Chris Walton, editor of the UU World magazine, and Deb Weiner, Director of Electronic Communications, both of the Unitarian Universalist Association, hosted a reception of Unitarian Universalist bloggers.
I was fascinated to hear about the different ways Unitarian Universalists (UUs) participate in the blogosphere — including writing a personal blog, writing a blog as a religious professional, political blogging, Live Journal blogging, and writing as a regular contributor for someone else’s blog.
Below you’ll find a list of the bloggers who showed up….
Chris Walton, a.k.a. Philocrites, which he launched in 2000, and turned it into a blog in late 2002. Chris maintains a large compendium of UU blogs.
Ian Evison, congregational services director of the Central Midwest District, which he just began a couple of days ago. www.cmwd-uua.org/blog
Christine Robinson blogs at iMinister. She writes some about personal interests, some about church in general. “I actually spend more time reading other people’s blogs than writing mind,” including people in her congregation who blog.
Fred Wooden, blogging at Aside from the Obvious, is the minister at Fountain St. Church in Grand Rapids. He started out his blog as a daily email diary sent out as a way to allow his new congregation to get to know him.
Deb Mero, who doesn’t hang out in the world of UU blogs, but rather with political blogs. “I’m trying to tone down the anti-religious bias that lives in lefty blogs.”
Phil Lund, Phil’s Little House on the Prairie, Lifespan Program Director for Prairie Star District. Started blogging in 2004, often about family ministries and families. “I’m writing things as I’m thinking them through.”
James Ford, Monkey Mind, “just a potpourri of things that catch my attention.” He’s interested in UU life and Buddhism.
Don Cooper, who writes as Linguist Friend on Chalice Chick’s blog (“everything I do is really parasitic in the sense that she allows me to post stuff on her blog”). He writes about everything from his family’s experience starting a mixed-race UU church in the South in the 1950’s, to new translations of the Bible.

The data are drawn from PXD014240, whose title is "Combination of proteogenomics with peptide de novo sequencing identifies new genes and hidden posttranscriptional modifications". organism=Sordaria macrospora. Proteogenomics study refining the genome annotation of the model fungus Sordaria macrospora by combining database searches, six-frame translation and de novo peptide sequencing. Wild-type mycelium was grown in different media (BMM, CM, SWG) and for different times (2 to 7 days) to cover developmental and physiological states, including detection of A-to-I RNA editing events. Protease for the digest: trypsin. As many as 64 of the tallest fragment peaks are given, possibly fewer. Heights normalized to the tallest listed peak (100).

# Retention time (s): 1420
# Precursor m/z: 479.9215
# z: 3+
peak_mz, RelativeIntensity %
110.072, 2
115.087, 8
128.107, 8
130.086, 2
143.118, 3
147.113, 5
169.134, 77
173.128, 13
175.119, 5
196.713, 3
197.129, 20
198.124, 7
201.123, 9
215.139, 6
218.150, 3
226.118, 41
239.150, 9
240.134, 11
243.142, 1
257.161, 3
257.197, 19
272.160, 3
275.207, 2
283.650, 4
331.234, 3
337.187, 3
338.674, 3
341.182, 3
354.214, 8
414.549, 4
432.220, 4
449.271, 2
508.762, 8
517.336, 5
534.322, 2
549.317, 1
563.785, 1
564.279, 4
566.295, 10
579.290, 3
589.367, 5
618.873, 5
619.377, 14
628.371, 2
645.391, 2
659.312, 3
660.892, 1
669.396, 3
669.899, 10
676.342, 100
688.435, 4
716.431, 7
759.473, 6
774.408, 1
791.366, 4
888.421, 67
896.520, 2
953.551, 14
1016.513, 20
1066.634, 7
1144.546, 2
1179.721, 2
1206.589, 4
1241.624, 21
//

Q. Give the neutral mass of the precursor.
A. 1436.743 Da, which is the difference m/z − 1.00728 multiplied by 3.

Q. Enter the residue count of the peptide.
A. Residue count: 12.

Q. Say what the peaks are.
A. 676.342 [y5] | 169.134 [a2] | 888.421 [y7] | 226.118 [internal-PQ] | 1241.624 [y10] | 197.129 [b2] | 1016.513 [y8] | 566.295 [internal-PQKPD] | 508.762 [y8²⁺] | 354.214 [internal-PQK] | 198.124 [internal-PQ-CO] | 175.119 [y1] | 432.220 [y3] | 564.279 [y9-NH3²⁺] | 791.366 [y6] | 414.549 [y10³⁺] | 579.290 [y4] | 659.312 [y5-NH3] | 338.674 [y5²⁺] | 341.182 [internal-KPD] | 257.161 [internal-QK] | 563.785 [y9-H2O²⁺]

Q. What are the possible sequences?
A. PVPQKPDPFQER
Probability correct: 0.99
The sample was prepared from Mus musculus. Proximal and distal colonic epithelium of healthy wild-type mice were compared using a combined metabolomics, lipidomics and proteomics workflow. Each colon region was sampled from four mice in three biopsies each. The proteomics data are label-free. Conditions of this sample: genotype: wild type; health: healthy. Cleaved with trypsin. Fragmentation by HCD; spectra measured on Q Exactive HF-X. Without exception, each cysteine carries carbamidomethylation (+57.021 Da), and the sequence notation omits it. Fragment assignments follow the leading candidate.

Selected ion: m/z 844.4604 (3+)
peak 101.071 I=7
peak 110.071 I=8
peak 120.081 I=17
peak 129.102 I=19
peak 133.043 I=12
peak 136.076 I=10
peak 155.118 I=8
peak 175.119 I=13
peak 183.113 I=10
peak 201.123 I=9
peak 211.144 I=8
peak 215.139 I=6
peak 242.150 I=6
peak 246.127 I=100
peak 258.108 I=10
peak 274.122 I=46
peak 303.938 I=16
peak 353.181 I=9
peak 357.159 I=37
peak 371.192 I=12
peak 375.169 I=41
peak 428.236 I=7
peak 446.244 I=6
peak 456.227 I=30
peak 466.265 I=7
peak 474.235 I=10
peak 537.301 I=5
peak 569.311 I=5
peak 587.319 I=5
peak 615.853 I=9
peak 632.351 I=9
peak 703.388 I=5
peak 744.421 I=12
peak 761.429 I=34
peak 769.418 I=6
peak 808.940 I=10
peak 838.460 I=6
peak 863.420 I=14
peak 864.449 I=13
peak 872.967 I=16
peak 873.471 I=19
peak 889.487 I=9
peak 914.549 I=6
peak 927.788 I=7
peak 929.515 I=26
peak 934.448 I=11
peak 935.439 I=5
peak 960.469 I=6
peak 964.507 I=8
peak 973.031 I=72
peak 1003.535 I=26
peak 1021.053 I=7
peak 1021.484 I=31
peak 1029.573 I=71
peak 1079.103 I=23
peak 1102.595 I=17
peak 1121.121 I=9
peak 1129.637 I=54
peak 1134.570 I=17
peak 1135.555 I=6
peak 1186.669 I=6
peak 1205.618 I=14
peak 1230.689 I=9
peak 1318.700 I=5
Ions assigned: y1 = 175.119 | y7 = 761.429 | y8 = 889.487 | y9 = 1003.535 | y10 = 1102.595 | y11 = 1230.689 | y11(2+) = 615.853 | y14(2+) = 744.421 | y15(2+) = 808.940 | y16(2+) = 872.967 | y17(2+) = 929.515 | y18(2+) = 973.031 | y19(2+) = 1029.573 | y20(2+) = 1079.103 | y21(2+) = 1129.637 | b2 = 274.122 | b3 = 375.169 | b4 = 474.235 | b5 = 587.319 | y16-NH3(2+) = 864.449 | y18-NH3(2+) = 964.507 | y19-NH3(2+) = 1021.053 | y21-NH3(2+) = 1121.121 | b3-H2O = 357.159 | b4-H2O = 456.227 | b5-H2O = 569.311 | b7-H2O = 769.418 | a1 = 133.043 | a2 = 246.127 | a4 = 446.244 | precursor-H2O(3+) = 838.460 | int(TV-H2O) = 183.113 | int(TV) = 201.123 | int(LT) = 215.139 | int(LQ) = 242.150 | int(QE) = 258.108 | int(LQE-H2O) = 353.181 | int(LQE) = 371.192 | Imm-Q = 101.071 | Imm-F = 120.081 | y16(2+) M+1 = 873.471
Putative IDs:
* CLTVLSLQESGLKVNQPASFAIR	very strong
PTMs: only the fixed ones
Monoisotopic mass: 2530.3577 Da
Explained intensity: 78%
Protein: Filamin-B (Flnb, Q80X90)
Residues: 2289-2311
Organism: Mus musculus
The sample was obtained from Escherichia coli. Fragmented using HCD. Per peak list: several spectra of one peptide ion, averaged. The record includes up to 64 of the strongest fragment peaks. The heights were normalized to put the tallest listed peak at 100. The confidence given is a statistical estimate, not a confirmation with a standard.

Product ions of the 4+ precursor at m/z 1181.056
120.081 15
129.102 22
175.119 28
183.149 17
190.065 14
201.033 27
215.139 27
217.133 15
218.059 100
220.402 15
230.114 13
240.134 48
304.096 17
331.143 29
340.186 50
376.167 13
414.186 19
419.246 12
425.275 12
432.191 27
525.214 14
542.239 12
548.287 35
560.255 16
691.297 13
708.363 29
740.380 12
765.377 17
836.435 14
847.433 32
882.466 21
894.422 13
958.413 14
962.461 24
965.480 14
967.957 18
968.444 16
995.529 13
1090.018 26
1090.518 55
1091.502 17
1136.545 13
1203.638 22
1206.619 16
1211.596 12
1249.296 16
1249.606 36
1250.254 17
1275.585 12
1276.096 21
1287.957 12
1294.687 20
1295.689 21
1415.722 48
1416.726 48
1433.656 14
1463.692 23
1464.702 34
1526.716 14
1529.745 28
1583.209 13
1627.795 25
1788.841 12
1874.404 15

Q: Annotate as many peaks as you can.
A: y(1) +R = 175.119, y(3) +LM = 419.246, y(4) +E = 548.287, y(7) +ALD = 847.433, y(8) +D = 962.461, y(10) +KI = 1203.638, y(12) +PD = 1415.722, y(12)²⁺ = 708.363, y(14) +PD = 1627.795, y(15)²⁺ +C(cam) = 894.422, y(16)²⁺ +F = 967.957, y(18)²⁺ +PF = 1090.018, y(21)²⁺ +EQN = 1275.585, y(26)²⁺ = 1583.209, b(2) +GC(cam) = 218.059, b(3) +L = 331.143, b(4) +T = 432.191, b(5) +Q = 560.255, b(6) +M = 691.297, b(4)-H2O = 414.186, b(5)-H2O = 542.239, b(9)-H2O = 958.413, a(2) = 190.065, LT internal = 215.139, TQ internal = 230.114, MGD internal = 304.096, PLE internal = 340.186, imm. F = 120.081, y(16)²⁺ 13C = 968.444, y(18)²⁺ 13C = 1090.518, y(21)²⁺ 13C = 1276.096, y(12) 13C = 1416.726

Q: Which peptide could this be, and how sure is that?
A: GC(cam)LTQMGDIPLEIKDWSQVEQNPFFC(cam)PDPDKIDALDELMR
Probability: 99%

Kit Ketcham, blogging at Ms. Kitty’s Saloon and Road Show. Just about a year of blogging, her blog has evolved into a commentary into the insights she gets in just living from day to day.
Chalice Chick: “I just write pretty much about whatever I’m thinking about or feeling about.” She’s
Chance Hunter, blogging at Making Chutney, which he has been writing for five years or so. He’s now added another blog called Open the Door.
Hafidha Sofia Acuay, of Never Say Never to Your Traveling Self. “Sometimes it takes me a long time to come up with a post.” She participates in other online communities, such as Church of the Younger Fellowship.
Lance Rochelle, who used to blog as I Am the Brain on Live Journal. “It’s interesting to see where it’s gone since I started in 2001…. There wasn’t really a lot of good content then.”
Lance Brown does a personal blog on Live Journal as a way of keeping track of his friends. “I spent so much time keeping track of my friends [on live Journal] that I didn’t do anything with my friends,” so he has cut back on his blogging.
Kenneth Sutton writes two blogs: Home Fries, which is mostly an aid to his memory; and Tenth Life, which the blog of his avatar in Second Life.
Deb Weiner says she doesn’t have a blog yet, and there has been a lot of discussion about whether UUA staff should blog, and on what terms.